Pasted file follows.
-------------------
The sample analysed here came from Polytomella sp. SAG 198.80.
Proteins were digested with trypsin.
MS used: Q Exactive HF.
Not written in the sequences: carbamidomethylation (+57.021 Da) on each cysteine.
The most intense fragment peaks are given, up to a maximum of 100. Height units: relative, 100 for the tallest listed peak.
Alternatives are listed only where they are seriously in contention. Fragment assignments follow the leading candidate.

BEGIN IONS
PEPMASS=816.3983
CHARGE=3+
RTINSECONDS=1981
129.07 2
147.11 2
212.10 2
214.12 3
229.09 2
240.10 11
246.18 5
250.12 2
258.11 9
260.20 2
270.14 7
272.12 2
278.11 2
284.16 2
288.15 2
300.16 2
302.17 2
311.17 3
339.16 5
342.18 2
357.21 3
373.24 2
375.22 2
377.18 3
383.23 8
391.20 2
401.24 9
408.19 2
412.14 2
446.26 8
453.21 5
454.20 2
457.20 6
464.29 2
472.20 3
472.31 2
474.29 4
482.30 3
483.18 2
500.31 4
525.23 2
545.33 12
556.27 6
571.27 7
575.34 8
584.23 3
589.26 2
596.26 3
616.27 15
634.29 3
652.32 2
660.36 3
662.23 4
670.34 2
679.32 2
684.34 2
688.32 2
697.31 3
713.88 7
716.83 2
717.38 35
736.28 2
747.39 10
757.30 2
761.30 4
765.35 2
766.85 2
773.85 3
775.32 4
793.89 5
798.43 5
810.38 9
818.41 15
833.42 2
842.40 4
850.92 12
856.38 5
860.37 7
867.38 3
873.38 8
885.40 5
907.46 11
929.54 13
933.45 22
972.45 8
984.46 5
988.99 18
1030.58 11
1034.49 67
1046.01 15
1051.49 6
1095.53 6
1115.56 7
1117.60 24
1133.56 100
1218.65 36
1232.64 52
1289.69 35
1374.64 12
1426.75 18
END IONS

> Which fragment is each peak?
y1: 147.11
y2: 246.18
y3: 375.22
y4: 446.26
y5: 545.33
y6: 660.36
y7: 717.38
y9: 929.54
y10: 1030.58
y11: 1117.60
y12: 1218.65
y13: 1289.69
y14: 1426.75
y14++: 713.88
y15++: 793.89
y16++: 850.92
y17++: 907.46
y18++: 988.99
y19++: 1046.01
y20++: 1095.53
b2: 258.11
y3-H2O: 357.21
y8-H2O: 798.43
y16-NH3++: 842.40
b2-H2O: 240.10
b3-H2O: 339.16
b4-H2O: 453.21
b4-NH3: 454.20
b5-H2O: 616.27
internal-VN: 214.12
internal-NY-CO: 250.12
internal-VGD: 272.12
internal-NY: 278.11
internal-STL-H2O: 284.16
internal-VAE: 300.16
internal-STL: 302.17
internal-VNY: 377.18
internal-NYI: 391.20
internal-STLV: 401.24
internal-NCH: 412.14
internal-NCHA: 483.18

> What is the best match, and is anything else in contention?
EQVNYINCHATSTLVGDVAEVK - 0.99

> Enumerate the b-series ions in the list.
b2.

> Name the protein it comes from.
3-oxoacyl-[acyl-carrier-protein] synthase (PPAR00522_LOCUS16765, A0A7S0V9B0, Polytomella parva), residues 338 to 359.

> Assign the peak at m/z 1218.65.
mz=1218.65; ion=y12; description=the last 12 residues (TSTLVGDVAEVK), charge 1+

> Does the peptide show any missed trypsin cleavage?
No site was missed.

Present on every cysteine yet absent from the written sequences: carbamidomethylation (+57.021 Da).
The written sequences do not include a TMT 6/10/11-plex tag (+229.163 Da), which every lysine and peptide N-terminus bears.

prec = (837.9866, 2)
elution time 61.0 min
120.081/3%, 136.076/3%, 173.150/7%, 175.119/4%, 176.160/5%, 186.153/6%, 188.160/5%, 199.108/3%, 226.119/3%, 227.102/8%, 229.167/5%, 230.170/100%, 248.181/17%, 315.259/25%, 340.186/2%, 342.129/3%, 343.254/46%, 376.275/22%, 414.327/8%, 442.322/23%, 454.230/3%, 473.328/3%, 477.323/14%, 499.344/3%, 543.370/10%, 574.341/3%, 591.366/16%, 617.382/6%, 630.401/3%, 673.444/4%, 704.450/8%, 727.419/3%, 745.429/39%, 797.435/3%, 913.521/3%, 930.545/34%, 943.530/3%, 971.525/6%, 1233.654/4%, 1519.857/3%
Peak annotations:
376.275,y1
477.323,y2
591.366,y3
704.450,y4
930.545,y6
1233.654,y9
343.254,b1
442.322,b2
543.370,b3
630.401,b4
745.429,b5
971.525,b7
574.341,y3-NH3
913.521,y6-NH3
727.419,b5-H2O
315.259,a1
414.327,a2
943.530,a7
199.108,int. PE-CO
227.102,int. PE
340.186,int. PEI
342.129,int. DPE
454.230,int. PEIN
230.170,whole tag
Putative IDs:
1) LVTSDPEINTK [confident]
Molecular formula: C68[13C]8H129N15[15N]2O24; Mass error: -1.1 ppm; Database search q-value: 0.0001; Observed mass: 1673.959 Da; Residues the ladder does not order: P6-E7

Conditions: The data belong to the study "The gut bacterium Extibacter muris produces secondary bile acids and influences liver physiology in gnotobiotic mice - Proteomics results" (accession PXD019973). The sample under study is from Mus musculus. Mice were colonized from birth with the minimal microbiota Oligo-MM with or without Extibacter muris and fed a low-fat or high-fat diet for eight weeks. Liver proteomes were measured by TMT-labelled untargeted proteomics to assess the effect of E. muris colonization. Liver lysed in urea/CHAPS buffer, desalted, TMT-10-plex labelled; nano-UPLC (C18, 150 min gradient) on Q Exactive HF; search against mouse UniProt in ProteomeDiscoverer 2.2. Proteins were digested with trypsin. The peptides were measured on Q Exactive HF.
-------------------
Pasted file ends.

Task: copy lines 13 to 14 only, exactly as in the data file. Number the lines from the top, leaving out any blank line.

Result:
212.10 2
214.12 3